No one enters into a marriage planning for the marriage to end. The reality, however, is that about half of all first marriages do end in divorce in the United States. The divorce rate is even higher for second, and subsequent, marriages. If you have significant and/or sentimental assets, and you are planning to marry, you need to take steps to protect those assets against the possibility of divorce. You can do that by including asset protection planning in your comprehensive estate plan.
How Does Divorce Threaten Your Assets?
When you are deeply in love and seeing life through the proverbial rose colored glasses, it is easy to adopt the attitude of âwhatâs mine is yours and whatâs yours is mine.â At some point, however, if the glasses come off you may realize you arenât really prepared to part with everything that is yours. If your marriage does end in divorce, part of the divorce process includes dividing the marital debts and assets. If you brought considerably more assets into the marriage you may not want to divide those assets equally. Conversely, you may not have monetarily valuable assets, but you may own things that have great sentimental value to you.
The State of Illinois is not a community property state. Instead, Illinois is an âequitable distributionâ state when it comes to the division of marital assets. This means that if a court must divide the marital assets, it will do so fairly, not necessarily equally. Only assets that are considered marital assets are divided when a couple divorces. Property that is considered separate property remains the property of the original owner. Separate property usually refers to assets owned by a party prior to the marriage or inherited by a party during the marriage as long as the asset was not converted into a marital assetÂ by co-mingling the asset.Â This is where people often run into problems. If you unintentionally co-mingle your separate assets, you could lose them in a divorce â and it is easier to do that than you may realize. Using the equity in a home that is your separate property as a down payment for a marital home or paying bills at that home from a separate account could turn separate property into marital property. Instead of risking the loss of your assets, protect them in your estate plan.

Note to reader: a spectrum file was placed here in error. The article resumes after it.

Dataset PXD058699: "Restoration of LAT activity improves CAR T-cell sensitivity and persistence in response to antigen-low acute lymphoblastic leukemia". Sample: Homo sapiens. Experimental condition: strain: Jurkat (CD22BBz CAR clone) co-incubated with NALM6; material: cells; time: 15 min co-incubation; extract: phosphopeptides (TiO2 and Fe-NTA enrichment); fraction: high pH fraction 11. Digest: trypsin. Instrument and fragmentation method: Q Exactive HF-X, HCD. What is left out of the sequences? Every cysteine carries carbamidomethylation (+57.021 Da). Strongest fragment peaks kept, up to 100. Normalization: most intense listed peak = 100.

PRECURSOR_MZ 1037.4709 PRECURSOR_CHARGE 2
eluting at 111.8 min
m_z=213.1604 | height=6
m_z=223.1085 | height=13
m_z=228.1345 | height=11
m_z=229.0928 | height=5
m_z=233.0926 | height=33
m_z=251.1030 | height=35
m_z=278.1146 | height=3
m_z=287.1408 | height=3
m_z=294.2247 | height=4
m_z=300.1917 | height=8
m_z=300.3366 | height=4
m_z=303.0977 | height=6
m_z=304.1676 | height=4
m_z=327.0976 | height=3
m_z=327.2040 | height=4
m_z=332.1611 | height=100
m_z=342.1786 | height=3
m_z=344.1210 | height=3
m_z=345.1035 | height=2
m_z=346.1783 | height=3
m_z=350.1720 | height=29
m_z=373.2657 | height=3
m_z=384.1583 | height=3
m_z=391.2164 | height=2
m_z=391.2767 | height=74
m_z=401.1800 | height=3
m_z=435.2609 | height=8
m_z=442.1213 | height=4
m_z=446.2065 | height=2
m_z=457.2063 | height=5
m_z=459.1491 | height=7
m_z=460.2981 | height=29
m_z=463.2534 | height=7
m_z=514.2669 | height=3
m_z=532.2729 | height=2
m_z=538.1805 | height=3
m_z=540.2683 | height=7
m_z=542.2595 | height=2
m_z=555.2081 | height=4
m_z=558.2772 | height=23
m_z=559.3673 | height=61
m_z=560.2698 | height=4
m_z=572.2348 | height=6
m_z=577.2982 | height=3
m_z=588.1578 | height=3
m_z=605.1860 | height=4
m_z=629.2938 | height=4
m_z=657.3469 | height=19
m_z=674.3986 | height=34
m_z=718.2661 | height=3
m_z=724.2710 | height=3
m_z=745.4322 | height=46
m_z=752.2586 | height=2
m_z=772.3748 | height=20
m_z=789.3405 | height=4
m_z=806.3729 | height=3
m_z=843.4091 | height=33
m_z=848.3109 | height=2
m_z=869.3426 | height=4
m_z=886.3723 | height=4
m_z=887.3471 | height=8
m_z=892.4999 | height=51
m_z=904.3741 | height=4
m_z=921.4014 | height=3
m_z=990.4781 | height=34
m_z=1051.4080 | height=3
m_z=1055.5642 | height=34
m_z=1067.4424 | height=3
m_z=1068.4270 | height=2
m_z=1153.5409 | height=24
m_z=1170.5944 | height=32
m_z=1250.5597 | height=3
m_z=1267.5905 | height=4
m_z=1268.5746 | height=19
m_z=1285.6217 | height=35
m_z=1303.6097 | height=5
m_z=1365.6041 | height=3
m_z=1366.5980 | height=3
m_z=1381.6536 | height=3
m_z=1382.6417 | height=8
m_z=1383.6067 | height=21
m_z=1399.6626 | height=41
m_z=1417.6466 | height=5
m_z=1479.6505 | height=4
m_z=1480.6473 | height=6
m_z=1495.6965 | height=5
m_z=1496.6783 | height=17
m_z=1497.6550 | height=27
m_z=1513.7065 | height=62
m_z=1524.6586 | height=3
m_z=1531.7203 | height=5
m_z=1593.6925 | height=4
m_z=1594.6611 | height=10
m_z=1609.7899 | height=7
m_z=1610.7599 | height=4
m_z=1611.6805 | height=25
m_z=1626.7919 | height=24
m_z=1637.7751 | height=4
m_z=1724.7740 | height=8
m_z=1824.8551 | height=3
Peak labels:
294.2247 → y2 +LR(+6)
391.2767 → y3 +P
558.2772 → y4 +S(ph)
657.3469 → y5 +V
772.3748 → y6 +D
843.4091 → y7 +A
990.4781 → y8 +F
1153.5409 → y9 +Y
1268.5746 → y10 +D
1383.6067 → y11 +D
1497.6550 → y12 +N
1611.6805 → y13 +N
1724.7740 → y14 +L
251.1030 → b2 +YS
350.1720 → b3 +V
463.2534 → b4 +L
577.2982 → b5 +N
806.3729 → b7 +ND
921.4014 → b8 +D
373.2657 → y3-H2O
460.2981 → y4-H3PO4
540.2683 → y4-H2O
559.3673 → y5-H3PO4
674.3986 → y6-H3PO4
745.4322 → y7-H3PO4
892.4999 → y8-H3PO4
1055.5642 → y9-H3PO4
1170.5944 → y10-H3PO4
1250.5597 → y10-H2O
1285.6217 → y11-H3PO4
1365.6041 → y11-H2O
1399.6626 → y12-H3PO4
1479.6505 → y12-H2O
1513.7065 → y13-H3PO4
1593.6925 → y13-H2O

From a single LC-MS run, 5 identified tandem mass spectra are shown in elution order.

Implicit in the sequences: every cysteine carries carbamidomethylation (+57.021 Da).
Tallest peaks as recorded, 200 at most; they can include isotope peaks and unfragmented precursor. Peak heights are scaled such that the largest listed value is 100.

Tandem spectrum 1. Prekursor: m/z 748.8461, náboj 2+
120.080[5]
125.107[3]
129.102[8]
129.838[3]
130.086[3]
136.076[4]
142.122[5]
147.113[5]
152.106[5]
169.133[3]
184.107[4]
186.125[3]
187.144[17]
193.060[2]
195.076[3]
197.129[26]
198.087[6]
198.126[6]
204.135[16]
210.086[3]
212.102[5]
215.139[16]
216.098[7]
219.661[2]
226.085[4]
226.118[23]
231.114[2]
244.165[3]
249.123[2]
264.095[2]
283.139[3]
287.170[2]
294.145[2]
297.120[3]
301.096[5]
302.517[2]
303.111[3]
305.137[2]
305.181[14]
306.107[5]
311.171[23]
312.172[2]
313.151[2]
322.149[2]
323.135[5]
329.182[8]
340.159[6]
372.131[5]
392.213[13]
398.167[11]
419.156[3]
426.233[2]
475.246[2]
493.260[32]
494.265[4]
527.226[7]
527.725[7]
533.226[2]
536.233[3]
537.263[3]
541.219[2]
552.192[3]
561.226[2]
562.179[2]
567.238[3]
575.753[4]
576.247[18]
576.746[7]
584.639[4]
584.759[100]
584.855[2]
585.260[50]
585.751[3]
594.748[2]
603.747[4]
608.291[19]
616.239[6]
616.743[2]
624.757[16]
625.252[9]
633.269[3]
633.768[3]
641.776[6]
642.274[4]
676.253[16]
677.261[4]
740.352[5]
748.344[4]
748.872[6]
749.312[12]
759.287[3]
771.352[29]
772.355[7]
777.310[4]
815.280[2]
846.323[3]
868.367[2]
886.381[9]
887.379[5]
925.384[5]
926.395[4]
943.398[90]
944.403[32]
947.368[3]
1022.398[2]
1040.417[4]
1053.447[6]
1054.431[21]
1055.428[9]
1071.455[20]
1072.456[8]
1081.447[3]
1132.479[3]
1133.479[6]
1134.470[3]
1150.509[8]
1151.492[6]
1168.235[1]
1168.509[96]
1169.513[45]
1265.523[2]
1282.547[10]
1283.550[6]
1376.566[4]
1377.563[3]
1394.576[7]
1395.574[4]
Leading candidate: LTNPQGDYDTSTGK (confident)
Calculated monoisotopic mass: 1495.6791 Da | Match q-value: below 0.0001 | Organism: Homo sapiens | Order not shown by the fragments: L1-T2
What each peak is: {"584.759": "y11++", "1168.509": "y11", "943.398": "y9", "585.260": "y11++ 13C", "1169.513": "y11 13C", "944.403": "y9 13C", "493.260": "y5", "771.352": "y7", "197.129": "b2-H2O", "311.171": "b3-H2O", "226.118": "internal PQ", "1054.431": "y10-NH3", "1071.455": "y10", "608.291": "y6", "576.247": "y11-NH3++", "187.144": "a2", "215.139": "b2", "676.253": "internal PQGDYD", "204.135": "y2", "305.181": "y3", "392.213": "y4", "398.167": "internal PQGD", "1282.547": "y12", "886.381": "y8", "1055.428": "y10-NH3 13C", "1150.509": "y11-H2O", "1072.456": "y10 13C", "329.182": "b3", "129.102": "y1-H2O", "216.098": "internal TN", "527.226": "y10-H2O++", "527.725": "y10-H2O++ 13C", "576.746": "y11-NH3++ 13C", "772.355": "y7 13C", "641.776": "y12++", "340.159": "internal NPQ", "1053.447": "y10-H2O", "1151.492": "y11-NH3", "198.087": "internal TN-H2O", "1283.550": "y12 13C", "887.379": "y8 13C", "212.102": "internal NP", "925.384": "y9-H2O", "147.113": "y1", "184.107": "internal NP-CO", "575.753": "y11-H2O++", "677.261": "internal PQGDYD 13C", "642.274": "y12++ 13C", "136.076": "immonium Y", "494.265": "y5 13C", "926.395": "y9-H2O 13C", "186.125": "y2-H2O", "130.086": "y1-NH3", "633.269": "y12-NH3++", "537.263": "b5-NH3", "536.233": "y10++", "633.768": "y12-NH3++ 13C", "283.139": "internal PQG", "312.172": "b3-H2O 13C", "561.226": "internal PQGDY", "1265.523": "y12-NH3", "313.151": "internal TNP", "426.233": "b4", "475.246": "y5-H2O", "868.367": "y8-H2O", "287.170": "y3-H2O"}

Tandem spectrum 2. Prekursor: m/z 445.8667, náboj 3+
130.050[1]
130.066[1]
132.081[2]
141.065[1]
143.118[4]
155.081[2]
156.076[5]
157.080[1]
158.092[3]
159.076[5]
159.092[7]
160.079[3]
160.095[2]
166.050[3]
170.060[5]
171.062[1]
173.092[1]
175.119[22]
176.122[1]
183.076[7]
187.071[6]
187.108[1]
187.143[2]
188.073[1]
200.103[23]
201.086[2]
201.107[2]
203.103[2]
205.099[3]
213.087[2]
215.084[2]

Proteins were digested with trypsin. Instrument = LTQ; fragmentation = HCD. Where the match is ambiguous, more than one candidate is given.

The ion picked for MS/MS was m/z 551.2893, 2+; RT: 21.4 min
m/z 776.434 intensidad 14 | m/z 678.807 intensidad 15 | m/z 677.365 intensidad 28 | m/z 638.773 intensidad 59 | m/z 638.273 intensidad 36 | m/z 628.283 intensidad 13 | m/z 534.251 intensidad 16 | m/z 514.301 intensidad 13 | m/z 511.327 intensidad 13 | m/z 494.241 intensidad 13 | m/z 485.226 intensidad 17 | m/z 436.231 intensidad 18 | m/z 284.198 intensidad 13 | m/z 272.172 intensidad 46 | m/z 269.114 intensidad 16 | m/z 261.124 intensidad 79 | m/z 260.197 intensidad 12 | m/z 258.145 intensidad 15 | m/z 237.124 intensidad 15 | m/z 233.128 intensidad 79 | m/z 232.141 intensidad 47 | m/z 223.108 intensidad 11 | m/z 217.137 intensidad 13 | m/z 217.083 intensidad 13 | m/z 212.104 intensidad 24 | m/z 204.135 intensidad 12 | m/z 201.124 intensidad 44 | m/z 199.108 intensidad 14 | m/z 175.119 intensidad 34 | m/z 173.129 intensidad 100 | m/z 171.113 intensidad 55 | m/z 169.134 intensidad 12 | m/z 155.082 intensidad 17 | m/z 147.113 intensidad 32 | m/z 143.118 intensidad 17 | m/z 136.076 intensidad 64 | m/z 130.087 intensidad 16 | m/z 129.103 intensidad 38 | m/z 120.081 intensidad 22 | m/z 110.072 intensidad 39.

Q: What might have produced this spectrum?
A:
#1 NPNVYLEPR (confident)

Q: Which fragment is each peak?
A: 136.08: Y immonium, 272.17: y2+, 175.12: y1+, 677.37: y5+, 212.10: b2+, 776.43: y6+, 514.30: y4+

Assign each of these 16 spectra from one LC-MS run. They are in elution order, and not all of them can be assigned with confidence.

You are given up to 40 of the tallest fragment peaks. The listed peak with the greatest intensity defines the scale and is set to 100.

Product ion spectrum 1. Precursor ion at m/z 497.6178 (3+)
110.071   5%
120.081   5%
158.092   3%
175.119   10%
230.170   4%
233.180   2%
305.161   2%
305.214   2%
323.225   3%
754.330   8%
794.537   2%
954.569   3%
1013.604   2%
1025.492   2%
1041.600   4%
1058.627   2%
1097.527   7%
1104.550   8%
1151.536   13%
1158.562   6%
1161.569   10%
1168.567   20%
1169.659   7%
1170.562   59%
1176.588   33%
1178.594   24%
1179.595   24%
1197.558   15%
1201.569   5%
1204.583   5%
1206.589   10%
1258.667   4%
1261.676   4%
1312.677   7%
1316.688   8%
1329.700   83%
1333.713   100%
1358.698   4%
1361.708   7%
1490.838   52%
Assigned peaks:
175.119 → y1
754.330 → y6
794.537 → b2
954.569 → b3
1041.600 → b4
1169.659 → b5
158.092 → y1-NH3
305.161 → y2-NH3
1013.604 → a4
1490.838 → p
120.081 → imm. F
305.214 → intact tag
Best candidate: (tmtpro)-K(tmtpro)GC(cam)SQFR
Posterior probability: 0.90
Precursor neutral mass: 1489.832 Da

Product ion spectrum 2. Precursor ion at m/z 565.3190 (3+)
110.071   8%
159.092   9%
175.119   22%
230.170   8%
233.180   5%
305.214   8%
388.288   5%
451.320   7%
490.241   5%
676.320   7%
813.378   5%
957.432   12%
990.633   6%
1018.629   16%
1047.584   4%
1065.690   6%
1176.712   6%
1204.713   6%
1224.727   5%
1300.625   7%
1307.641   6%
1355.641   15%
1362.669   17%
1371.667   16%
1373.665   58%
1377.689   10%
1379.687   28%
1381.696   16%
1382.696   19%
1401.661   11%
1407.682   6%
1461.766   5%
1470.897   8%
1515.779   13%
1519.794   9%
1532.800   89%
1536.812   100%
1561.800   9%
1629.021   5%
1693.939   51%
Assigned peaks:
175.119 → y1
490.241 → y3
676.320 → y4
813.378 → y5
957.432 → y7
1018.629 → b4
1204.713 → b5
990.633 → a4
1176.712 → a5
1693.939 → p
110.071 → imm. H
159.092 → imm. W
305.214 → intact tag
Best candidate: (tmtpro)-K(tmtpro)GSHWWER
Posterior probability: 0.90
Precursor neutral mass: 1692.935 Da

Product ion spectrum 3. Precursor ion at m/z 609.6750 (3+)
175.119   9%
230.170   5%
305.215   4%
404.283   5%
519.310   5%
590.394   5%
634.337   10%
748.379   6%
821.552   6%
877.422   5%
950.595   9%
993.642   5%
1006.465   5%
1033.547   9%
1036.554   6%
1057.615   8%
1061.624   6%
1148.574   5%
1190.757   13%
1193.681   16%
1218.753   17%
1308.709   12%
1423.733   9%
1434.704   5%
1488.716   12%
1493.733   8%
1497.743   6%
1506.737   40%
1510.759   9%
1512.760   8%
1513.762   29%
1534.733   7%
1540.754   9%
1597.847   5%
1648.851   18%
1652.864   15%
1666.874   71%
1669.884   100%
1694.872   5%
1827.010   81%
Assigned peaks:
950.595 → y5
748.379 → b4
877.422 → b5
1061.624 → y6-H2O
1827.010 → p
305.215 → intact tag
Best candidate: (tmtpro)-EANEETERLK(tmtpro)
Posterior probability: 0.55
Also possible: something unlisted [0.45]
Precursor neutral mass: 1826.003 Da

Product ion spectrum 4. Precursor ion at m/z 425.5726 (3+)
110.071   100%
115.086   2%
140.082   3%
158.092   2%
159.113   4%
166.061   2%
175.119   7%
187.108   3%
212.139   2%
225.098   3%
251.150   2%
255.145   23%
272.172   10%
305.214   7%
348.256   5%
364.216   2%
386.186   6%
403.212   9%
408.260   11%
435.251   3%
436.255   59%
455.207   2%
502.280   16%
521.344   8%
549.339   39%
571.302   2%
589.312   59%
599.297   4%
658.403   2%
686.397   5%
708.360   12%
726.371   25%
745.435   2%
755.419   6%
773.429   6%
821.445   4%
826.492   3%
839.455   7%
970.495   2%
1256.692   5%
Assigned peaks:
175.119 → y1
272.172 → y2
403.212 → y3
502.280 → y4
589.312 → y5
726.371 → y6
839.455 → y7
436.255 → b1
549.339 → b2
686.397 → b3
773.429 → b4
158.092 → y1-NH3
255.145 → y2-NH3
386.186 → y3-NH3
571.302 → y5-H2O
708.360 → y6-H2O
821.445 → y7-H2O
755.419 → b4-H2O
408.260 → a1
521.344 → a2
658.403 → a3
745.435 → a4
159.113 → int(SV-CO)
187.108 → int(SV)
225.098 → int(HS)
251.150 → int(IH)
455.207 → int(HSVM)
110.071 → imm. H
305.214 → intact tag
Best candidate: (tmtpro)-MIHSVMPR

Protecting Your Separate Property
The key to protecting your separate property is to include it in your asset protection strategies within your estate plan. Often, this means transferring the assets into a trust to ensure that they are kept separate and not unintentionally co-mingled. A trust is a legal relationship where property is held by one party for the benefit of another party. The person who creates a trust is referred to as the “Settlor”, “Trustor” or “Grantor.” The Settlor transfers property to a Trustee, appointed by the Settlor. The Trustee holds that property for the trust’s beneficiaries, also named by the Settlor. Trusts all fall into one of two categories â testamentary or living trusts. A testamentary trust is activated by a provision in the Settlorâs Will at the time of death whereas a living trust activates once all formalities of creation are in place and the trust is funded. Living trusts can be further divided into revocable and irrevocable living trusts.
Keep your separate property in a trust helps to clearly delineate what property is yours and what property is part of the marital estate; however, for true asset protection, you need to have that property in an irrevocable living trust. Neither a testamentary trust nor a revocable living trust will work as an asset protection tool because assets held in either trust remain accessible to the Settlor and, therefore, part of the Settlorâs estate in the eyes of the law. Consequently, the law considers those assets to potentially be fair game for creditors or spouses.Â Finally, if you receive an inheritance during the course of your marriage, be sure to transfer that into your trust immediately to ensure that it does not end up converted to a marital asset.
Contact Asset Protection Planning Attorneys Â
Please join us for a FREE upcoming seminar. If you have questions or concerns regarding how to protect your assets, contact the experienced asset protection planning lawyers at Hedeker Law, Ltd. by calling (847) 913-5415 to schedule an appointment.